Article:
5 rookies to sell in redraft leagues [2024]

Analyzing which rookies you should sell in 2024 redraft leagues.

Which rookies appear to have a tough sledding right out of the gate in their first season? Which rookies should you avoid in your 2024 redraft leagues?

Let’s take a look at five rookies you should sell this season in redraft leagues.

Jayden Daniels, QB/Washington Commanders

Daniels is a sleeper this season in redraft leagues. So, hear me when I say this: if he’s there at the end of your one-quarterback drafts, shoot your shot. But his value is much higher in dynasty leagues because I don’t think he has what he needs to thrive in Year 1 in Washington. This is a multi-year rebuild and quarterbacks in general do not succeed as rookies. Everyone knows C.J. Stroud was the exception, not the rule last year. If you lock in an ace quarterback and already have your roster well built, take your shot at Daniels. But his rookie season is going to have its ups and downs and you don’t want to be on that roller coaster with your starting quarterback.

Rome Odunze, WR/Chicago Bears

I love Rome Odunze and I think he’s a better overall prospect than Malik Nabers. And I like Odunze’s landing spot better than Nabers’ because he’s tied to a better quarterback. But that makes Odunze a good dynasty bet; not necessarily a good redraft player. With D.J. Moore the locked and loaded WR1 of the Bears’ offense and veteran Keenan Allen added to the mix in the last year of his deal, Odunze will begin as the No. 3 in Chicago. But wait, there’s more. Cole Kmet has been developing a nice rapport with Caleb Williams this offseason and remains a good red zone target. The team brought in backup tight end Gerald Everett, whose main job will pretty much be to catch the football. And let’s not forget the team added D’Andre Swift to the mix, and he’s a certified pass catching specialist. That’s just too many mouths to feed with a rookie quarterback in an offense that still wants to run the ball a lot.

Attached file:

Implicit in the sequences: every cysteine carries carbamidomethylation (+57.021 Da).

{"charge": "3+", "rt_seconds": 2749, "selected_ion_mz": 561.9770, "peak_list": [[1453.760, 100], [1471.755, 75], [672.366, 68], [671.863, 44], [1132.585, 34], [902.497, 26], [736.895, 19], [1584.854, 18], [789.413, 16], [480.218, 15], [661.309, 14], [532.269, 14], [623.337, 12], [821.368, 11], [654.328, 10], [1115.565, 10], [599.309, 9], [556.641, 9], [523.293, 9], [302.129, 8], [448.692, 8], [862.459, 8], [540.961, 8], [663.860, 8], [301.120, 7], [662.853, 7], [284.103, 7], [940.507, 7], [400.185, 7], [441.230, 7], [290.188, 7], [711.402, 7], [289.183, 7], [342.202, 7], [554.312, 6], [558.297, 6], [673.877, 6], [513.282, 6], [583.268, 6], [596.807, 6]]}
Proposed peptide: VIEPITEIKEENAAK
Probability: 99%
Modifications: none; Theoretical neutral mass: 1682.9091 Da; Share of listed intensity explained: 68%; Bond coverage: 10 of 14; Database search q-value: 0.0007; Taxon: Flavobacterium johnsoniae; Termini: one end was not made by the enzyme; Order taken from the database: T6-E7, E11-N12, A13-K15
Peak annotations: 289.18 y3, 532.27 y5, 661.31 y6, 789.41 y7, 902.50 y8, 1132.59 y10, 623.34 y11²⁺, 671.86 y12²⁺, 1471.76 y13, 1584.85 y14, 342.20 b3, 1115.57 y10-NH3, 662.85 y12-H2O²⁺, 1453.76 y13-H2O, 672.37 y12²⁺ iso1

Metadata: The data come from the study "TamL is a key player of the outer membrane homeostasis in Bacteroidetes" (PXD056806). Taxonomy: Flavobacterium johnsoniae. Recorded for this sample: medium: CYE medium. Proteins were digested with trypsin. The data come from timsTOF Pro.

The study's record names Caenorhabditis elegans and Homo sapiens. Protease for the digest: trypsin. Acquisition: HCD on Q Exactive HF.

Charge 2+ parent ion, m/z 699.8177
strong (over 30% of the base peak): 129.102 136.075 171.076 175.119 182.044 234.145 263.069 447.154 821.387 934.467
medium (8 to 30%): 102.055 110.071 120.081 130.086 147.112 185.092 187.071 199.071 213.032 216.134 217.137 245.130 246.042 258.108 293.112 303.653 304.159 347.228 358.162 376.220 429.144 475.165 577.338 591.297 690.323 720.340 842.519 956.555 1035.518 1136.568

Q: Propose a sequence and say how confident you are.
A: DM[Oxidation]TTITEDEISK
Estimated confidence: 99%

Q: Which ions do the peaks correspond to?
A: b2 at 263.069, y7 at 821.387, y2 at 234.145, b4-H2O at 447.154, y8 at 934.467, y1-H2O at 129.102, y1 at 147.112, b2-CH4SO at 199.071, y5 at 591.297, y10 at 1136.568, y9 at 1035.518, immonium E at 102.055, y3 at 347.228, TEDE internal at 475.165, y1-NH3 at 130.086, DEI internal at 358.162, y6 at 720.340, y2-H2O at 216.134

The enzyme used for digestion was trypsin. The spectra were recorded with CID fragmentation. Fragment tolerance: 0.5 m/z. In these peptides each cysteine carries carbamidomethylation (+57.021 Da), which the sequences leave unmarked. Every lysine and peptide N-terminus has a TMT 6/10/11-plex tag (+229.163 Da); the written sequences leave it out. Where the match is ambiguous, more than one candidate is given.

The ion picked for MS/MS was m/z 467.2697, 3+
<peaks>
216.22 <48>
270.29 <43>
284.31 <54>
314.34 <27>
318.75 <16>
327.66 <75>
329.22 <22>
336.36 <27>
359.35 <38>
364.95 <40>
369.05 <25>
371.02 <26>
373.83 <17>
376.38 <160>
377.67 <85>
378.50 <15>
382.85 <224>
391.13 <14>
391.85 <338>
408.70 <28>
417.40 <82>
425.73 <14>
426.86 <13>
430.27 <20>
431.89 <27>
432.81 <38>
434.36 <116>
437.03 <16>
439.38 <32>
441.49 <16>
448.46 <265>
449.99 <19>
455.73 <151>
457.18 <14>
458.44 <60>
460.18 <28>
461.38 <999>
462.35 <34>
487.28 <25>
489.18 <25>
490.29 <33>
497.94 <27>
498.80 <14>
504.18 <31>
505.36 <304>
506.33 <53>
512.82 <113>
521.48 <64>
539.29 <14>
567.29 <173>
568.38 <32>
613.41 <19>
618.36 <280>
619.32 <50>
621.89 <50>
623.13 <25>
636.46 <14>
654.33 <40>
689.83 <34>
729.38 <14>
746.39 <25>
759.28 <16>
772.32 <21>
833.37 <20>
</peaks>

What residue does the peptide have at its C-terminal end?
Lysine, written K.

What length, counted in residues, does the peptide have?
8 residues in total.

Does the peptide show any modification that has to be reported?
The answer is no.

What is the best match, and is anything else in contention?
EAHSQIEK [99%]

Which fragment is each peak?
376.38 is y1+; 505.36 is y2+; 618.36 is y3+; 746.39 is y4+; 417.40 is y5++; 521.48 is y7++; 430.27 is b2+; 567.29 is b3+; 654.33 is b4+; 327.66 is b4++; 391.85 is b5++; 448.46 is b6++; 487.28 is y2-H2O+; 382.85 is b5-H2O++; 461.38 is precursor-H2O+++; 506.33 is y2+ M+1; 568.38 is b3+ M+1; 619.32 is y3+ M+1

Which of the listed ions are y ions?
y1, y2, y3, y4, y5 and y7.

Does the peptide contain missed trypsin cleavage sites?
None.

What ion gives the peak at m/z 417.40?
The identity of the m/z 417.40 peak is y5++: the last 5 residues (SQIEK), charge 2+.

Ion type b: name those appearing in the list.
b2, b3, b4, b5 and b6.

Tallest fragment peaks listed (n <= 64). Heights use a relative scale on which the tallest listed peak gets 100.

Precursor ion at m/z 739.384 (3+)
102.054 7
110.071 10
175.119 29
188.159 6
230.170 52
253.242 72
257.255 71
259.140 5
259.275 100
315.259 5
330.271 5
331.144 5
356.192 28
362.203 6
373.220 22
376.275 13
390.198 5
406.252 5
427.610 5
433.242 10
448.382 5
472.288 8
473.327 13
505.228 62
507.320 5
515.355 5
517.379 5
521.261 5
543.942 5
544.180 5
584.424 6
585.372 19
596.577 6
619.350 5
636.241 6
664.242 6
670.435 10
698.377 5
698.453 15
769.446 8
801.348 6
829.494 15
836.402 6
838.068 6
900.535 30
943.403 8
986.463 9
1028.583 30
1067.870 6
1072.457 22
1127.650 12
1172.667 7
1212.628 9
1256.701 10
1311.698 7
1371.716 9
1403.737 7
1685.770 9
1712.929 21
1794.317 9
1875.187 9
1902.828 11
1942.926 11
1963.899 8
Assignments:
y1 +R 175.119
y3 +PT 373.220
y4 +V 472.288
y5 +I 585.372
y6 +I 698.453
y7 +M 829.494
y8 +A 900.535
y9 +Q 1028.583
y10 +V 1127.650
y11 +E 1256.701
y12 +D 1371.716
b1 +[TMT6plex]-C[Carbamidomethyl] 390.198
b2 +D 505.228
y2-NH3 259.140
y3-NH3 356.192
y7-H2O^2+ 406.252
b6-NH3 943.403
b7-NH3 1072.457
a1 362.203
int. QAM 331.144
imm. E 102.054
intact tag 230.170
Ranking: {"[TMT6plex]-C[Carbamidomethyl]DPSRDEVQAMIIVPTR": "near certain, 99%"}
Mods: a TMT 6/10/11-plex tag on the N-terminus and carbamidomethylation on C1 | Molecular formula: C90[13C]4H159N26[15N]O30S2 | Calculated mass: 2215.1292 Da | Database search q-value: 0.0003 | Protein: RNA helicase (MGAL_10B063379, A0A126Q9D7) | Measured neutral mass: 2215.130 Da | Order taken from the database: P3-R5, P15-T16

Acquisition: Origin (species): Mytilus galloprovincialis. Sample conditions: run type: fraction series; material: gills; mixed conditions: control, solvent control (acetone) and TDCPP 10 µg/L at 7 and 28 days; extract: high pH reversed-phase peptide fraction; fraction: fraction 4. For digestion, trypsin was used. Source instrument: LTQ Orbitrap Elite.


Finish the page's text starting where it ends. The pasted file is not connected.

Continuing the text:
Brock Bowers, TE/Las Vegas Raiders

Bowers is one of the best tight end prospects we’ve seen enter the league in quite a while, which includes Kyle Pitts. He’s a matchup nightmare because he’s that proverbial “too fast for linebackers, too strong and tall for cornerbacks” prototype. There’s a lot to love about him and he’s a terrific dynasty buy. But he landed in an offense with a terrible quarterback situation and with a tight end who is already pretty good in his own right in Michael Mayer. Don’t get it confused: Bowers will be the primary pass catcher of the two; it’s just that Mayer will eat into his total a bit. It’s best to let some other owner jump on the shiny new toy and look elsewhere for your top tight end.

Blake Corum, RB/Los Angeles Rams

The Rams really like Corum… but they also like Kyren Williams. Which means at best, you’re going to see a split workload for Corum if everyone stays healthy. At worst, he’s relegated to a few touches per game kind of player. That’s not going to get the job done in a redraft league. He’s a handcuff to be nabbed late in redrafts if you’re a Williams owner — or if you like the strategy of preying on other teams’ running back handcuffs.

Ja’Lynn Polk, WR/New England Patriots

I’m sorry, but I just don’t see it. Polk is being called a “high floor” rookie receiver by some, but that’s a bit of a stretch. For starters, the receivers room is filled with a bunch of also-rans. Which means Polk might work his way into a prominent role, but it won’t be an exclusive role. He’s going to have target competition. And let’s not forget the worst news of all: this is a bad football team with an anemic offense that is going to rely heavily on the run game. Don’t even bother wasting a pick on Patriots receivers unless it’s late in your draft.